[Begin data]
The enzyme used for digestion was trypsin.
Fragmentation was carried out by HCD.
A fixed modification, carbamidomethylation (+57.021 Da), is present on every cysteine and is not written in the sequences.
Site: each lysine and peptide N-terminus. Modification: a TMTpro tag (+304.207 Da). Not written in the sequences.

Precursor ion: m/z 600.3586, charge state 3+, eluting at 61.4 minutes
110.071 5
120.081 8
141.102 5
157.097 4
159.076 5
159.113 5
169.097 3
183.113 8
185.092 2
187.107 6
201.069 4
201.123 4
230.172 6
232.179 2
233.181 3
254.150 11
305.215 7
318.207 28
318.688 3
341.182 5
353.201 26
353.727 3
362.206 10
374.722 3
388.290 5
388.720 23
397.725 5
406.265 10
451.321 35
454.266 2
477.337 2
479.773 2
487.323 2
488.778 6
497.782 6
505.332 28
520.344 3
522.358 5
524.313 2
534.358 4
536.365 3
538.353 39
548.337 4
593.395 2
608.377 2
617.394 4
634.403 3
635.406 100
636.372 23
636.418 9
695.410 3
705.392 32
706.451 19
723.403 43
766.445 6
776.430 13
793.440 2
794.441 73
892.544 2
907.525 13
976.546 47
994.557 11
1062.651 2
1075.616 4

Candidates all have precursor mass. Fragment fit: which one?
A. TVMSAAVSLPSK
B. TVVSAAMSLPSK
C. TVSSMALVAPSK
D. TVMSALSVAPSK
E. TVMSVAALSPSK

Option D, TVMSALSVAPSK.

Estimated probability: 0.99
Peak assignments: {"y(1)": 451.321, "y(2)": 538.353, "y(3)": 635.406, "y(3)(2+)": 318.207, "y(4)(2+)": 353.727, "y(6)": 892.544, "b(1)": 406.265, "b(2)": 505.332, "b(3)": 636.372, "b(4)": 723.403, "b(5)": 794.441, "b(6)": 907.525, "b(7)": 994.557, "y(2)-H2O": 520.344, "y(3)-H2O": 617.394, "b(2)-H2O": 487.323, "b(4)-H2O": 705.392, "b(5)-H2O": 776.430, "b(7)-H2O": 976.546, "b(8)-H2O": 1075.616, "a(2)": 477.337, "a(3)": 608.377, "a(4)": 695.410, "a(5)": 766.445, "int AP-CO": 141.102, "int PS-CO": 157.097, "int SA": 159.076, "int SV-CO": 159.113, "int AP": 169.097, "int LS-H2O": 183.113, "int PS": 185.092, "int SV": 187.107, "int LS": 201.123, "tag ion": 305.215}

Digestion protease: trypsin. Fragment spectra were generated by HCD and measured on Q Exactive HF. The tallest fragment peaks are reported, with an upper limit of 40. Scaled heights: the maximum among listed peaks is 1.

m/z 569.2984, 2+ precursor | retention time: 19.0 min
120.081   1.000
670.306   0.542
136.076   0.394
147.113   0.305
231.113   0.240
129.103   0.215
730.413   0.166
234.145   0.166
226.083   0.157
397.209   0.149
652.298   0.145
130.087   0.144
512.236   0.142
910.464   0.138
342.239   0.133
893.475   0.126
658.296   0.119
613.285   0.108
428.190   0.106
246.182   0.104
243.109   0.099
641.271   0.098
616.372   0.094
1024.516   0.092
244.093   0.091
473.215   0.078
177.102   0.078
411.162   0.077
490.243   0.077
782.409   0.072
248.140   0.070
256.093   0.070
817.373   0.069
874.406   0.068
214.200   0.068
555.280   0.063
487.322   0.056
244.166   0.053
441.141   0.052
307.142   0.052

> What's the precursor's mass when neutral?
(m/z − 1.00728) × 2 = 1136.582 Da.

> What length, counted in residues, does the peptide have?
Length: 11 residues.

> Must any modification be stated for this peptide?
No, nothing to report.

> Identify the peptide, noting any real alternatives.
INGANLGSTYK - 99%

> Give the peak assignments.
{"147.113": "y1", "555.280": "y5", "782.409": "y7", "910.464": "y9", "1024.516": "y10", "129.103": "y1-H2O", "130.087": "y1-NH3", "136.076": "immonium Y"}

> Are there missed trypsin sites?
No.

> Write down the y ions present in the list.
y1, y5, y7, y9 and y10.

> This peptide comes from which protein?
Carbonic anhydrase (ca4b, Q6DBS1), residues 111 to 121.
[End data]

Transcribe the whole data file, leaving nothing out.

The enzyme used for digestion was trypsin.
Fragmentation was carried out by HCD.
A fixed modification, carbamidomethylation (+57.021 Da), is present on every cysteine and is not written in the sequences.
Site: each lysine and peptide N-terminus. Modification: a TMTpro tag (+304.207 Da). Not written in the sequences.

Precursor ion: m/z 600.3586, charge state 3+, eluting at 61.4 minutes
110.071 5
120.081 8
141.102 5
157.097 4
159.076 5
159.113 5
169.097 3
183.113 8
185.092 2
187.107 6
201.069 4
201.123 4
230.172 6
232.179 2
233.181 3
254.150 11
305.215 7
318.207 28
318.688 3
341.182 5
353.201 26
353.727 3
362.206 10
374.722 3
388.290 5
388.720 23
397.725 5
406.265 10
451.321 35
454.266 2
477.337 2
479.773 2
487.323 2
488.778 6
497.782 6
505.332 28
520.344 3
522.358 5
524.313 2
534.358 4
536.365 3
538.353 39
548.337 4
593.395 2
608.377 2
617.394 4
634.403 3
635.406 100
636.372 23
636.418 9
695.410 3
705.392 32
706.451 19
723.403 43
766.445 6
776.430 13
793.440 2
794.441 73
892.544 2
907.525 13
976.546 47
994.557 11
1062.651 2
1075.616 4

Candidates all have precursor mass. Fragment fit: which one?
A. TVMSAAVSLPSK
B. TVVSAAMSLPSK
C. TVSSMALVAPSK
D. TVMSALSVAPSK
E. TVMSVAALSPSK

Option D, TVMSALSVAPSK.

Estimated probability: 0.99
Peak assignments: {"y(1)": 451.321, "y(2)": 538.353, "y(3)": 635.406, "y(3)(2+)": 318.207, "y(4)(2+)": 353.727, "y(6)": 892.544, "b(1)": 406.265, "b(2)": 505.332, "b(3)": 636.372, "b(4)": 723.403, "b(5)": 794.441, "b(6)": 907.525, "b(7)": 994.557, "y(2)-H2O": 520.344, "y(3)-H2O": 617.394, "b(2)-H2O": 487.323, "b(4)-H2O": 705.392, "b(5)-H2O": 776.430, "b(7)-H2O": 976.546, "b(8)-H2O": 1075.616, "a(2)": 477.337, "a(3)": 608.377, "a(4)": 695.410, "a(5)": 766.445, "int AP-CO": 141.102, "int PS-CO": 157.097, "int SA": 159.076, "int SV-CO": 159.113, "int AP": 169.097, "int LS-H2O": 183.113, "int PS": 185.092, "int SV": 187.107, "int LS": 201.123, "tag ion": 305.215}

Digestion protease: trypsin. Fragment spectra were generated by HCD and measured on Q Exactive HF. The tallest fragment peaks are reported, with an upper limit of 40. Scaled heights: the maximum among listed peaks is 1.

m/z 569.2984, 2+ precursor | retention time: 19.0 min
120.081   1.000
670.306   0.542
136.076   0.394
147.113   0.305
231.113   0.240
129.103   0.215
730.413   0.166
234.145   0.166
226.083   0.157
397.209   0.149
652.298   0.145
130.087   0.144
512.236   0.142
910.464   0.138
342.239   0.133
893.475   0.126
658.296   0.119
613.285   0.108
428.190   0.106
246.182   0.104
243.109   0.099
641.271   0.098
616.372   0.094
1024.516   0.092
244.093   0.091
473.215   0.078
177.102   0.078
411.162   0.077
490.243   0.077
782.409   0.072
248.140   0.070
256.093   0.070
817.373   0.069
874.406   0.068
214.200   0.068
555.280   0.063
487.322   0.056
244.166   0.053
441.141   0.052
307.142   0.052

> What's the precursor's mass when neutral?
(m/z − 1.00728) × 2 = 1136.582 Da.

> What length, counted in residues, does the peptide have?
Length: 11 residues.

> Must any modification be stated for this peptide?
No, nothing to report.

> Identify the peptide, noting any real alternatives.
INGANLGSTYK - 99%

> Give the peak assignments.
{"147.113": "y1", "555.280": "y5", "782.409": "y7", "910.464": "y9", "1024.516": "y10", "129.103": "y1-H2O", "130.087": "y1-NH3", "136.076": "immonium Y"}

> Are there missed trypsin sites?
No.

> Write down the y ions present in the list.
y1, y5, y7, y9 and y10.

> This peptide comes from which protein?
Carbonic anhydrase (ca4b, Q6DBS1), residues 111 to 121.